Each case has advantages and disadvantages but I am sad to see the second case lose so much ground in the modern age. Like Steven and a couple of others who posted in this thread I have a non-standard educational background. I left a privileged secondary education with what would now be regarded as poor literacy and numeracy skills. I now have substantial qualifications that speak to the fact that all I needed to do was find a reason to acquire literacy and numeracy skills. I would not exist in my current role if only case i) were enforced. What perplexes me above all is that I’m not really sure what will constitute literacy or numeracy in 50 years time and it may be a risky strategy delivering teaching on the presumption that I do.

    Nawthshaw • Since Nov 2006 • 790 posts Report Reply

  • steven crawford,

    What perplexes me above all is that I’m not really sure what will constitute literacy or numeracy in 50 years time and it may be a risky strategy delivering teaching on the presumption that I do.

    When I realized the bleeding obvious, that literacy and numeracy wasn't dissimilar to carpet weaving, I went out and brought a computer.

    Atlantis • Since Nov 2006 • 4327 posts Report Reply

  • Hilary Stace,

    I'm a bit concerned that Anne Tolley delayed the review of NCEA for a year apparently after meeting with Auckland secondary principals on Friday. This raises all sorts of questions - apart from how did she manage to have a meeting at all when her bill was going through urgency all day?

    Why wasn't she listening to all the other educational groups who have been meeting with her since she became education spokesperson after Katherine Rich stood down - many of whom advised her against the testing regime that was passed last week in less than 40 hours under urgency?

    Why is NCEA allowed a whole year for review while education testing wasn't even allowed a select committee hearing?

    What power does the Akld secondary principal lobby have? This is a very powerful group but they tend to come from the conservative end of education, high decile schools, those very concerned with zoning and compeitition between schools (mainly Auckland issues).
    They are certainly not representative of NZ wide schools.

    Is this going to be her main advisory group?

    Wgtn • Since Jun 2008 • 3203 posts Report Reply

  • Ian MacKay,

    81st column: Your part 2 hits on the learner believing in the need for literacy numeracy.
    More than that though is learning to love reading and enjoying the art of number patterns. (That after all is what maths is:patterns.)
    I know of a Principal who set out to lift the reading age levels in the Infant School. Easy enough. Focus on Word recognition and phonics. Result excellent. Average age lifted by 1.8 in a year which is a big jump for beginners.
    The Principal was horrified however to find that kids had become reluctant to pick up a book let alone read it. The pressure cooking had destryed the potential to love to read. Pace. Pace. Pace.

    Bleheim • Since Nov 2006 • 498 posts Report Reply

  • Kumara Republic,

    The pressure cooking had destryed the potential to love to read. Pace. Pace. Pace.

    Sounds symptomatic of the kind of system that Japan is slowly moving away from, without the saving graces.

    The southernmost capital … • Since Nov 2006 • 5420 posts Report Reply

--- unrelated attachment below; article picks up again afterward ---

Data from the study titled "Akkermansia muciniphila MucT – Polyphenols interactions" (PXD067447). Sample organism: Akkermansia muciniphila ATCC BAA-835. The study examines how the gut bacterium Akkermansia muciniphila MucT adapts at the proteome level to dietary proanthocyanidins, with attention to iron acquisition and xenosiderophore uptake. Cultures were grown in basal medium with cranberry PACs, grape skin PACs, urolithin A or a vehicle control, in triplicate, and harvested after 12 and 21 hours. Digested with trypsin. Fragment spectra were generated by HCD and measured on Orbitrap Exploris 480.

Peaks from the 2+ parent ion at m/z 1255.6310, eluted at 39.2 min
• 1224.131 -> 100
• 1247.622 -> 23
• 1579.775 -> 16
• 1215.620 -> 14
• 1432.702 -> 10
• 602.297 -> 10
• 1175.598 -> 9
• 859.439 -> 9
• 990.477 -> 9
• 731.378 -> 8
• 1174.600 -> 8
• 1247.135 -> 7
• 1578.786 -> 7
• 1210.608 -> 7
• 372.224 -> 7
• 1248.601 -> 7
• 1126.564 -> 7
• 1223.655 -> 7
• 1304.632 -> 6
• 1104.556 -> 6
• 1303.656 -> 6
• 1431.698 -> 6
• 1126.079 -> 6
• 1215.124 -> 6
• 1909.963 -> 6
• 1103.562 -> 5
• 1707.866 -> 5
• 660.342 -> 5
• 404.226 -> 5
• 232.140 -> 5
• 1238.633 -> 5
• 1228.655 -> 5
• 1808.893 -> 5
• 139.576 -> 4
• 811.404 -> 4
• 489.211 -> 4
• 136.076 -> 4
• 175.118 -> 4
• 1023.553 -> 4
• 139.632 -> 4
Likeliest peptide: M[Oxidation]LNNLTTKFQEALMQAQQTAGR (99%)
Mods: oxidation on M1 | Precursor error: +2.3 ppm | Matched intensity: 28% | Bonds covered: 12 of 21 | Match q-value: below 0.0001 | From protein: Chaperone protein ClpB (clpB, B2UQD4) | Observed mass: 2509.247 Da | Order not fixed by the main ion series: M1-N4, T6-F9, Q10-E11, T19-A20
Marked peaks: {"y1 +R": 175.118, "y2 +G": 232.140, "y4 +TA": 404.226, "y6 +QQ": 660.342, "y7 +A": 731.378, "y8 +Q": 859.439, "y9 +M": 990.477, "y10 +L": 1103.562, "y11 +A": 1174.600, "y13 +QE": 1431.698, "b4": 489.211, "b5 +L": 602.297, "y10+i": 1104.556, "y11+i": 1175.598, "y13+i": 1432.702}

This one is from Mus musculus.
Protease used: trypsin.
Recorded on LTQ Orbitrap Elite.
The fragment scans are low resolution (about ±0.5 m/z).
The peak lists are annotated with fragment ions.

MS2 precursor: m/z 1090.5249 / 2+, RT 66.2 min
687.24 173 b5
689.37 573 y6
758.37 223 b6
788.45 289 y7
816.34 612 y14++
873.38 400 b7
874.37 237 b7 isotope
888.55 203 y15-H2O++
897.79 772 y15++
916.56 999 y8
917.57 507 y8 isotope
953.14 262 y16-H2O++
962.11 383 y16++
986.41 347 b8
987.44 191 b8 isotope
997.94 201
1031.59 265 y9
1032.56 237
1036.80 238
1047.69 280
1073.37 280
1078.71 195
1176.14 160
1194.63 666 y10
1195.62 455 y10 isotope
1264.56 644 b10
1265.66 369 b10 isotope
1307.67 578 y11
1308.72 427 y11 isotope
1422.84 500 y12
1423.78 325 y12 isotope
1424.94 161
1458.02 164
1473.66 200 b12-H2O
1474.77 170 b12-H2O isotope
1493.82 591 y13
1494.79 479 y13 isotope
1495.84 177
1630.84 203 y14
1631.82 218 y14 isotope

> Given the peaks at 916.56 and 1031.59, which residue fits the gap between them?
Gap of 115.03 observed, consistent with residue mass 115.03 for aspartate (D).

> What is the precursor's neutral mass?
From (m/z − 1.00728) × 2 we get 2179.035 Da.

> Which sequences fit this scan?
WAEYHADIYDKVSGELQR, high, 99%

• BenWilson,

    What perplexes me above all is that I’m not really sure what will constitute literacy or numeracy in 50 years time and it may be a risky strategy delivering teaching on the presumption that I do.

    Yeah, but what else can you do? We don't have crystal balls so we teach kids literacy and numeracy because those were useful skills in our day. I'd be surprised if they don't continue to be. The form may change, handwriting may become a much less valuable skill (hopefully), the language will evolve, and there will always be dispute about what kind of maths kids need to know. But it seems likely to me that language and maths (whatever they become) will continue to be crucial skills for success.

    Auckland • Since Nov 2006 • 10641 posts Report Reply

  • Max Call,

    A S

    do you have children in primary level education?

    I am only asking as it seems that you are unaware that children in primary school are already assessed on literacy and numeracy very regularly and that this information is also passed on to their parents/caregivers.

    I think what most people are arguing is that another test will not provide any more information than what we already have. However, it will tie up many resources (time, money, skill) finding out what we already know. These resources could be more effectively used to address the students further development in literacy and numeracy (than what they already receive). Eg - employ more teachers/teacher aides so that struggling students receive more one-on-one tutoring (I am sure that there are also many other strategies).

    Fruit Bowl of New Zealand… • Since Jun 2007 • 153 posts Report Reply

  • Max Call,

    81st Column

    I agree with your comments regarding students expecting to be 'spoon-fed' - it drives me nuts.

    Fruit Bowl of New Zealand… • Since Jun 2007 • 153 posts Report Reply

  • James Green,

    On higher education. It seems that with the shift to a more commercialised environment the emphasis have changed. People pay fees in order to enrol, and they now see it more as a purchase transaction, that they are buying a product, rather than receiving an education. I'm not saying abolishing fees is the answer, but we need to move away from this commodified version of higher education.
    I wonder if in a perverse way, despite not paying at high school, the breaking knowledge into discrete acquirable chunks has also lead to commodification.

    Dunedin • Since Nov 2006 • 703 posts Report Reply

  • Rich Lock,